President’s 2010 Commencement Address

May 21, 2010

Montclair State University was founded in 1908, and for the past 102 years, this institution has made available the possibility of a superb education to students who have demonstrated the potential for high achievement, who have shown diligence in the pursuit of their education, and who have high aspirations for using their education to the benefit of society.

There were 45 students in the first graduating class. A half century ago, in 1960, there were 346 graduates, and we are joined in our celebration today by 27 of those graduates who are marking their 50th graduation anniversary. I would like to ask the members of the class of 1960 to stand and be recognized. At today’s ceremony we will be conferring degrees on a few more people than we did half a century ago. Today we confer 3,745 degrees – the largest class of graduates in the University’s history.

All told, in its first 102 years, Montclair State has granted 116,058 degrees. The vast majority of those students have been the first in their families to earn a college degree, and we have sent them out into the world, just as we are today sending all of you out into the world, to work hard, to pursue advanced study, and to have distinguished careers in medicine and the health professions, in science, law, business, the arts, and education.

Standing on the threshold of the University’s second century, we can see clearly that everything is now and always has been about possibilities: the possibilities represented by you—the possibilities of the science you will do, the businesses you will create, the children you will teach, and the music you will make, and the possibilities of the hundreds of thousands of students who will follow in your footsteps over the years to come. And this journey is now and always has been about expectations: the expectations that your families have had for you, that we have had for you, and the expectations that you will now have for yourselves. Just imagine the impact you could have on the state, the nation, and the world.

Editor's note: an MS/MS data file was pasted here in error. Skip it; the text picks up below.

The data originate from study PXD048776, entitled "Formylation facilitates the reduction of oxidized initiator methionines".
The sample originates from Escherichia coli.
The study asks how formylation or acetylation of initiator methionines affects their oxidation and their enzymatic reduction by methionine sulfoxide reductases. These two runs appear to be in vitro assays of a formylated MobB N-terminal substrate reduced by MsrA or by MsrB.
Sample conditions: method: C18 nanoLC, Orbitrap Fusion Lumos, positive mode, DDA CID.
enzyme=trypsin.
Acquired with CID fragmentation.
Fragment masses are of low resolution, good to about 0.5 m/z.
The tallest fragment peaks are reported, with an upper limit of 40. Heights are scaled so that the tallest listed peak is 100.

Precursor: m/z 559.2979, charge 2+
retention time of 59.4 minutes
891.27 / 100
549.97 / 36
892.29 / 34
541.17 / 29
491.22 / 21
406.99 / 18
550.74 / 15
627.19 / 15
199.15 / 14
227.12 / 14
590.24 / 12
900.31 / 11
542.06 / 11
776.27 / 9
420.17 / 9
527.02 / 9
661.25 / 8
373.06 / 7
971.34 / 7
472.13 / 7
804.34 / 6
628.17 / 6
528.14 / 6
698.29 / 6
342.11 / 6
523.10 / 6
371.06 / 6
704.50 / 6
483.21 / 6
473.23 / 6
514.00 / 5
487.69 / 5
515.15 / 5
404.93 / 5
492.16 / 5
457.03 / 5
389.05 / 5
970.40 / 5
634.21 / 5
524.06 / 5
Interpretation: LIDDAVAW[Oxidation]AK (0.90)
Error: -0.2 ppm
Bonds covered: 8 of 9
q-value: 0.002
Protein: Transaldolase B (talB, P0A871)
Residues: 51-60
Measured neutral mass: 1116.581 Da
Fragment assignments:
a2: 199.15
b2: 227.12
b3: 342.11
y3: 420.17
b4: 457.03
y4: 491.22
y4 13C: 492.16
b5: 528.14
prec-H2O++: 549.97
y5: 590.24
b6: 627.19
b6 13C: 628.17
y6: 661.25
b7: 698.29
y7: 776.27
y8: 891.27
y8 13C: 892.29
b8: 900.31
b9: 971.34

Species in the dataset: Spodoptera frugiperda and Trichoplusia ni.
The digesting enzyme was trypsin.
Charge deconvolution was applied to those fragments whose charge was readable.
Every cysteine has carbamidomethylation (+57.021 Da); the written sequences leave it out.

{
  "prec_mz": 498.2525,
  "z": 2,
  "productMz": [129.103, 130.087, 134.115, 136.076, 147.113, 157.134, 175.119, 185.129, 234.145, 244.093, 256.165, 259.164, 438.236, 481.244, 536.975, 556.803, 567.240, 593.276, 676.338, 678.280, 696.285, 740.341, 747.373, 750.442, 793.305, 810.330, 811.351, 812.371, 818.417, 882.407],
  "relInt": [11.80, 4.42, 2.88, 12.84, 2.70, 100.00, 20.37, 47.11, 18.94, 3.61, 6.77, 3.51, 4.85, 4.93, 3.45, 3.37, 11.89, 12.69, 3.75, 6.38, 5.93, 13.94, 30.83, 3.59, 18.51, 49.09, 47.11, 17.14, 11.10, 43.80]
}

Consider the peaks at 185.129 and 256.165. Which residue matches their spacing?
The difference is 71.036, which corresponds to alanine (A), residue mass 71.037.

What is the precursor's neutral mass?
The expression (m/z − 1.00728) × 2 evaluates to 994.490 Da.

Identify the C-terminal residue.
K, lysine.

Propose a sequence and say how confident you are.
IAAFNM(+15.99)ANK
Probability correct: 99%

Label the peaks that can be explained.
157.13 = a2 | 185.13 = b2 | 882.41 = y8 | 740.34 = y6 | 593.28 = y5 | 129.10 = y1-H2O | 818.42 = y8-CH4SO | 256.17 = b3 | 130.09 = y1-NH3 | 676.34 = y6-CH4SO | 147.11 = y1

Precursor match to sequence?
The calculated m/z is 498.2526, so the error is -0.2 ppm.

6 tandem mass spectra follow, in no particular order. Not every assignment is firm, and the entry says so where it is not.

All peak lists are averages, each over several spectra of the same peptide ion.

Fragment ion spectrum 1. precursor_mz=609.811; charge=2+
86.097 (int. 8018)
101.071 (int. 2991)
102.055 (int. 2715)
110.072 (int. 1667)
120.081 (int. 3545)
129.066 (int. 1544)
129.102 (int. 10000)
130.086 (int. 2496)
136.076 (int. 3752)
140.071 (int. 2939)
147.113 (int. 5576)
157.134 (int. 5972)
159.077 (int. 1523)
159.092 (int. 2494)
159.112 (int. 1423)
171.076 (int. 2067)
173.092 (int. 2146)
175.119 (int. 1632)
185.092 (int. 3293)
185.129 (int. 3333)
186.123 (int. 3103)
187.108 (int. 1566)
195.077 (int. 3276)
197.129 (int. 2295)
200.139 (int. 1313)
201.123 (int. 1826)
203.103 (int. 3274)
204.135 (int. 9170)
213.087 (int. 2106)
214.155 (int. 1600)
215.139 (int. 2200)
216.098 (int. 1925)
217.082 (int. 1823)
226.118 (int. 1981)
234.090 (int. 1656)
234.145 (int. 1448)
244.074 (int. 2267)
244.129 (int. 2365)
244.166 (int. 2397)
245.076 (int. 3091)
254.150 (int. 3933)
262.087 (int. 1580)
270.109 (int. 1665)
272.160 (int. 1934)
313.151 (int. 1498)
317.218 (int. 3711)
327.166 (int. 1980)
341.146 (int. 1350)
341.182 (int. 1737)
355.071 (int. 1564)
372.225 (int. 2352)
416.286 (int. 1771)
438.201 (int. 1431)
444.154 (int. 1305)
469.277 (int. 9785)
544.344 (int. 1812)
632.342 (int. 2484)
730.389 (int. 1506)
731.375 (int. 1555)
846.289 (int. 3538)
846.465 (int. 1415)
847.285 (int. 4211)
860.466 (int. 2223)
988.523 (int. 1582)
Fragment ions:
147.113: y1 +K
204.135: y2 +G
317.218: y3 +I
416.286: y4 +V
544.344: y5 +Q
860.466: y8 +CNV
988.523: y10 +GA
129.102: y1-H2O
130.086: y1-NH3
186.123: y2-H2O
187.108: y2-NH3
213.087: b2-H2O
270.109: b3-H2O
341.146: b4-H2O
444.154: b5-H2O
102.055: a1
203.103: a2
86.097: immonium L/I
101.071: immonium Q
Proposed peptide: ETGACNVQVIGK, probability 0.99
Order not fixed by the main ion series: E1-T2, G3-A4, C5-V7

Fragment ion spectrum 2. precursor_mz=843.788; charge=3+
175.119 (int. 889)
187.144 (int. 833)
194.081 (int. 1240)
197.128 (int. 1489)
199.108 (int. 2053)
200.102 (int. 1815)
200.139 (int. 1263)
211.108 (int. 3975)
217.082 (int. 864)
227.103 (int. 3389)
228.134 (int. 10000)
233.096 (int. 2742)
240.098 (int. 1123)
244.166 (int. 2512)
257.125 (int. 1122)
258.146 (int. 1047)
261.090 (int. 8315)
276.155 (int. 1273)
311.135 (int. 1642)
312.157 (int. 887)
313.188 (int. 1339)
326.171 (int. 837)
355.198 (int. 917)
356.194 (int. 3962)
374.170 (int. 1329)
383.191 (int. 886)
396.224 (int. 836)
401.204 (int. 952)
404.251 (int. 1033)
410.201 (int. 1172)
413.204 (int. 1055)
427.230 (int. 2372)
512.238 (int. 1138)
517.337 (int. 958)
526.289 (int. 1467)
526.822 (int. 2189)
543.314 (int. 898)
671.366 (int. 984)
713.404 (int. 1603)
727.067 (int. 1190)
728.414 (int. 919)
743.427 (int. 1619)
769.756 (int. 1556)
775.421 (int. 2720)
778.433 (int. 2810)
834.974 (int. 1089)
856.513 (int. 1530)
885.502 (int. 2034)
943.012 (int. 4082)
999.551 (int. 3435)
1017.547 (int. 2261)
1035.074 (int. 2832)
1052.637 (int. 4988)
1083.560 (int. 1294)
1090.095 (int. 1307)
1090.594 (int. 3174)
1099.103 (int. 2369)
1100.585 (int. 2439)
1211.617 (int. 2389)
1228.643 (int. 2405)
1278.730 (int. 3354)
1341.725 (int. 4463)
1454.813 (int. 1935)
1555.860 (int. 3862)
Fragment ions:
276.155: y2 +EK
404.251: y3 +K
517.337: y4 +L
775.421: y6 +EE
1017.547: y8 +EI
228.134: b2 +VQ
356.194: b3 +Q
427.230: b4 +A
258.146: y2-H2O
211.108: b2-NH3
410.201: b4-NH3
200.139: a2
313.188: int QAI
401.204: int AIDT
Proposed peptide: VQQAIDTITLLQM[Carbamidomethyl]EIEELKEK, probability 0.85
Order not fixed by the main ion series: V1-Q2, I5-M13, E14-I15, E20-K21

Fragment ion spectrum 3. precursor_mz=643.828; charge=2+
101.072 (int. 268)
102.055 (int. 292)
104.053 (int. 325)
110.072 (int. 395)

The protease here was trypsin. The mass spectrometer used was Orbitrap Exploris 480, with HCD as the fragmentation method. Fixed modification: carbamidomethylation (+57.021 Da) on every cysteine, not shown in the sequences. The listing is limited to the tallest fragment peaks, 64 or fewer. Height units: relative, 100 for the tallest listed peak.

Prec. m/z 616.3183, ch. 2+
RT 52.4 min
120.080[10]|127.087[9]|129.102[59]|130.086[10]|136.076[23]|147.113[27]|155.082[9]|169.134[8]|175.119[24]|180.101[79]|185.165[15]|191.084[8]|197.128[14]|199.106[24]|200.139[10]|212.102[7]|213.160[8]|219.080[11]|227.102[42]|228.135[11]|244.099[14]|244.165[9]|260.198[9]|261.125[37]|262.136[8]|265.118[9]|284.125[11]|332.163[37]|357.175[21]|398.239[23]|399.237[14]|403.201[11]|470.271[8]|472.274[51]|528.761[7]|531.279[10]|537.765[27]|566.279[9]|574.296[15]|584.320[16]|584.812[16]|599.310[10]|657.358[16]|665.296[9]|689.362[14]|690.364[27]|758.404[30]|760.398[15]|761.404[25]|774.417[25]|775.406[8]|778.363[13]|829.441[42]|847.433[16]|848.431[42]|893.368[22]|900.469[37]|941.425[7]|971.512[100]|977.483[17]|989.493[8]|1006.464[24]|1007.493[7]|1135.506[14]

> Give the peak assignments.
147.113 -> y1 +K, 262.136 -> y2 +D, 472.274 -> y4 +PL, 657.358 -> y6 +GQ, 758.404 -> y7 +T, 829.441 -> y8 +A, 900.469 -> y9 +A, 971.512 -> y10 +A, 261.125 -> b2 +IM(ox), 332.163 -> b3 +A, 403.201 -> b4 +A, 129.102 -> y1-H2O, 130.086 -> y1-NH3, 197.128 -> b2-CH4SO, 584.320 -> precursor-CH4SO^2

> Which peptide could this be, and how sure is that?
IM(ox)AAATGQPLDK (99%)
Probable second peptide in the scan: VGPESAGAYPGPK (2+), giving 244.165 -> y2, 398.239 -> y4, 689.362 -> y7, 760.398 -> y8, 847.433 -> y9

Public higher education and institutions such as Montclair State University are the critical enablers of American democracy. There cannot be a free society or a just society or a prosperous society where that society does not provide for the education of its people. The role of a responsible and contributing citizen in a democracy is a difficult and complex one, and it takes preparation and education. You have had the privilege of that education—a privilege denied to many in this world—and you, and your families, and we in this university, have worked hard to make that privilege possible for you. And now, you must let nothing stand between you and your future, for we will be expecting to find each and every one of you in the years to come in all those places where well-educated and dedicated people are working toward the progress of society and the well being of people.